Macau’s often touted as the Las Vegas of Asia: but there’s much more to do just get stuck into marathon sessions of poker, baccarat or blackjack. After the eating – the city does fusion with finesse – and the shopping (where else has a mall with gondoliers paddling along an indoor canal?) there’s a whole raft of attractions and lots of fun things to do in Macau.
They do this courtesy of New Zealand’s best-known birdman, Alan John Hackett, whose altar to derring-do is set 233m above the ground, making it the highest in the world.
Apart from simply throwing yourself into the void, there’s the option of taking a sky walk around the tower, or scrabbling to its very top (not for scaredy cats).
Prices are fairly steep – 3,000 patacas (approximately A$490) for the jump – but you can always just opt to look at the view, which is pretty amazing especially via the glass floor.
Anyone who prefers to keep their feet on terra firma, and their hand in their pocket, should head for the Coloane Trail, which winds its way round the upper slopes of Coloane Island.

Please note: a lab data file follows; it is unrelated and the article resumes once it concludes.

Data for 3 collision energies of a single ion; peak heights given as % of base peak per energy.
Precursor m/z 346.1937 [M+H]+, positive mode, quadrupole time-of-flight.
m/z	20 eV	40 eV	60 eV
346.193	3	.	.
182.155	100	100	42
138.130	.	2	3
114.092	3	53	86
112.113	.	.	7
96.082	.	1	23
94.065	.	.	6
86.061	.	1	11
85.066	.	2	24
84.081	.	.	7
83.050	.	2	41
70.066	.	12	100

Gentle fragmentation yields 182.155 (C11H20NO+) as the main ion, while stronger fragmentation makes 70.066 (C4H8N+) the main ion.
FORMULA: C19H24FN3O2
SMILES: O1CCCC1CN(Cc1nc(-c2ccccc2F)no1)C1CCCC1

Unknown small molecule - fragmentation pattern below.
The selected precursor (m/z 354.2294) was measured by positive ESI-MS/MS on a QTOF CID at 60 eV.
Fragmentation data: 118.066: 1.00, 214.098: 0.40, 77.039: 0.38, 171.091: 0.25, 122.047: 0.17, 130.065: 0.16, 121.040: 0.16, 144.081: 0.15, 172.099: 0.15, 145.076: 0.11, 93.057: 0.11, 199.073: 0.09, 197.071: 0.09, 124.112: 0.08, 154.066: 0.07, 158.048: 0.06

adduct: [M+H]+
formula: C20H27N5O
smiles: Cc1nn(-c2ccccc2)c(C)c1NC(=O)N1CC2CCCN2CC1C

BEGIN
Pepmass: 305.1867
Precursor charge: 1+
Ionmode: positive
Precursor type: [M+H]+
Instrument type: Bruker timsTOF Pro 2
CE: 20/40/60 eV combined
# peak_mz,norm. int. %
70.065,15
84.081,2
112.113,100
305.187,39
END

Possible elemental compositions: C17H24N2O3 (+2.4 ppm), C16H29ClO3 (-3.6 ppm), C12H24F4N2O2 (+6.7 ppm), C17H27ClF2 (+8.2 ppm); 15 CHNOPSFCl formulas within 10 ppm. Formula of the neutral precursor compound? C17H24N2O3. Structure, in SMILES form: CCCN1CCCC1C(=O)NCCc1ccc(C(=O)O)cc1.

There’s no trekking fee here, and – assuming you are hiking mid-week – it’s quite probable you’ll only see a couple of other folk along the whole of the trail’s eight kilometres.
There’s a neat contrast too, with the north-facing section providing metropolitan views, and the South China Sea doing the marine bit in the other direction. As yet, nobody has set up a snack bar here, so it’s very much a case of BYO everything.
House of Dancing Water
Nobody’s calling the Cotai Strip “The Broadway of Asia”, but the House of Dancing Water is pretty impressive whichever way you look at it.
It’s a brilliantly choreographed extravaganza, playing to packed houses night after night (getting on for three million since it launched in 2010).
Motorbikes, contortionists, sharks and 80 artistes take to the stage at the centre of a 270-degree theatre in the round.
Needless to say, the show’s been inundated with awards, but the true accolade is the look of amazement on the faces of the audiences as they emerge after the final curtain.
Macau’s other high octane celebration takes place every November, when the city’s streets are given over to the Grand Prix. For the rest of the year, a trip to the Grand Prix Museum will have to suffice. It’s not by any means a “world-class” exhibit – “home-grown” is more apposite – but that’s really part of the appeal.
The vehicles are close enough to touch (but forbidden to sit on) and the staff are all dedicated enthusiasts. For more fun activities with kids try the Fire Services Museum which is great for seven-year-olds of all ages.
In a similar vein, the wheels go round and round at the Macao Motorsports Club where plucky punters can hire a go-kart for 180 patacas for 15 minutes.
Ed Peters lives in Hong Kong and spends his free time finding fun things to do in Macau.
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